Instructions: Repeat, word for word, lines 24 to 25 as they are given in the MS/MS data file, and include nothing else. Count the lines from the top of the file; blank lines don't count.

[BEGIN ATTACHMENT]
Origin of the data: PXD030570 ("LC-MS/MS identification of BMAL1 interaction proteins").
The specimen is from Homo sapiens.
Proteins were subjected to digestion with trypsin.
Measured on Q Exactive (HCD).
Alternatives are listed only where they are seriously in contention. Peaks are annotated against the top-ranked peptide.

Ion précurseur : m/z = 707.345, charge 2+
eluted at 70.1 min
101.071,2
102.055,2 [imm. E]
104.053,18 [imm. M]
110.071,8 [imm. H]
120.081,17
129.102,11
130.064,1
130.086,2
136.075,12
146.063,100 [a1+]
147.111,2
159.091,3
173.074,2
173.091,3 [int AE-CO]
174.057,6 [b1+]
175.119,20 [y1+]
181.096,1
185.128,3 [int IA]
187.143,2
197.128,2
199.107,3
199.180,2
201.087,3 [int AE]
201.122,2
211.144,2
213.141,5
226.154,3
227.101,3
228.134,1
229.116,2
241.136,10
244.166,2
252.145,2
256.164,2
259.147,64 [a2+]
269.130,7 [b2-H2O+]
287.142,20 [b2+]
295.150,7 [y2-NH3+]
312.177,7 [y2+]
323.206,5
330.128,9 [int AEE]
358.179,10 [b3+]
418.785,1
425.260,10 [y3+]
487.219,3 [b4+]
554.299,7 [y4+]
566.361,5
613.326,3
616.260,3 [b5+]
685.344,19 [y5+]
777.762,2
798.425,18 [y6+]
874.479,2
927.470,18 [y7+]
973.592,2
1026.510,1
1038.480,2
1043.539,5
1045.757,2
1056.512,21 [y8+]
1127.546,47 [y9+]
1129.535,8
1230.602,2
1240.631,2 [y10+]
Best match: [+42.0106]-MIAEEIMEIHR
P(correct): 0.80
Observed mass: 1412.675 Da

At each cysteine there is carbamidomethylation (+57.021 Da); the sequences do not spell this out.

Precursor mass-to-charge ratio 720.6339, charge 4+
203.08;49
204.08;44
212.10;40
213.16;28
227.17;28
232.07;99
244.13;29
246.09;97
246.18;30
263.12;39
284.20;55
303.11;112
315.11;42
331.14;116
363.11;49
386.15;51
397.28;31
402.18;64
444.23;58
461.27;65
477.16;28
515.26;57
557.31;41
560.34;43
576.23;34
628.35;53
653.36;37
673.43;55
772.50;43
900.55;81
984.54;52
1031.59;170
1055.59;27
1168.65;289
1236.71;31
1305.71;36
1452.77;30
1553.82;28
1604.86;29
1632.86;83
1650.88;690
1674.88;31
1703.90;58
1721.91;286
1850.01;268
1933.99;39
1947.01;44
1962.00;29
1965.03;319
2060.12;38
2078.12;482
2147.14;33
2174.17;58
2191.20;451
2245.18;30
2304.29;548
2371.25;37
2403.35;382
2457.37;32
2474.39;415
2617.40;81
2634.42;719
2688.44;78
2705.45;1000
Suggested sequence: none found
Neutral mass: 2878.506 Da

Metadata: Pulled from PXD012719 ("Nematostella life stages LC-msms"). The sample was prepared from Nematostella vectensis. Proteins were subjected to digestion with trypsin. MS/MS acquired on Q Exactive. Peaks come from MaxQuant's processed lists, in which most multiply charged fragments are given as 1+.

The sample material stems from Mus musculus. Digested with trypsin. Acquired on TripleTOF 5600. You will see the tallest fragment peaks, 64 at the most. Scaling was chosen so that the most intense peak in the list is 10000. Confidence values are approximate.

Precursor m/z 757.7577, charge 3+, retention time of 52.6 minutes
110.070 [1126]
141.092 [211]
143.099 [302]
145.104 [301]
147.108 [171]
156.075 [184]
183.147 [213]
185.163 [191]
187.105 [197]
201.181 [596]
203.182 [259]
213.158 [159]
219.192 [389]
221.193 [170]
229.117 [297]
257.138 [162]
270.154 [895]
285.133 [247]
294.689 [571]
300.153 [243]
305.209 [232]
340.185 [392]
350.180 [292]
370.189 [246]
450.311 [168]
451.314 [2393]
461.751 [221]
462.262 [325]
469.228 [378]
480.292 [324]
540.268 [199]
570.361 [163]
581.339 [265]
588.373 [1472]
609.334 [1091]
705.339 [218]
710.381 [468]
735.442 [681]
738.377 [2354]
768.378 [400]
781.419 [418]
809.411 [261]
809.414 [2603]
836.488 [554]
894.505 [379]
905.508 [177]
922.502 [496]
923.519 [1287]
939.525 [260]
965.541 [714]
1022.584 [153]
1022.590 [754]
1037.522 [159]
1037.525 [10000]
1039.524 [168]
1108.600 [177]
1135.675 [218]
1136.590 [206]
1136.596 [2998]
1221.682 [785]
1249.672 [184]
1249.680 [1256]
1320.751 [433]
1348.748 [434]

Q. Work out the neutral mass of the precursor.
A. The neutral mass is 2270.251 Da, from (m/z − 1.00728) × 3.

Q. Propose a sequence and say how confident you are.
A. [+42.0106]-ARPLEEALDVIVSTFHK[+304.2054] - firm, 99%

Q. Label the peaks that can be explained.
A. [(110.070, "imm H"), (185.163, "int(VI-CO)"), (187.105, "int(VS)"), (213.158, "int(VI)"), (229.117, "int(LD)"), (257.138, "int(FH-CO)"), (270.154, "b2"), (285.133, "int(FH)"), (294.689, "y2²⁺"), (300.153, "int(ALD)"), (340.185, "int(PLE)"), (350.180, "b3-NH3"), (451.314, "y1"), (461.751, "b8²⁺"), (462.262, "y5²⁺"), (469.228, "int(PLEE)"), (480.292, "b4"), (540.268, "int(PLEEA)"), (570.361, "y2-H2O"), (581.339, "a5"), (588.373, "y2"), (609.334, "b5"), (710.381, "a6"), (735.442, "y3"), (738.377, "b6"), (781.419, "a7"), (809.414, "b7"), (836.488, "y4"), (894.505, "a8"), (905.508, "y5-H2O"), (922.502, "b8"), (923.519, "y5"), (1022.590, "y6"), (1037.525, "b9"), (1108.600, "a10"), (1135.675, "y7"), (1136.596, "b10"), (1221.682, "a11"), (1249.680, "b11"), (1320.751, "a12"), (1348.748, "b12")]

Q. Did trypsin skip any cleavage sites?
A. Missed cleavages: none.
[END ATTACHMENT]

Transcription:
181.096,1
185.128,3 [int IA]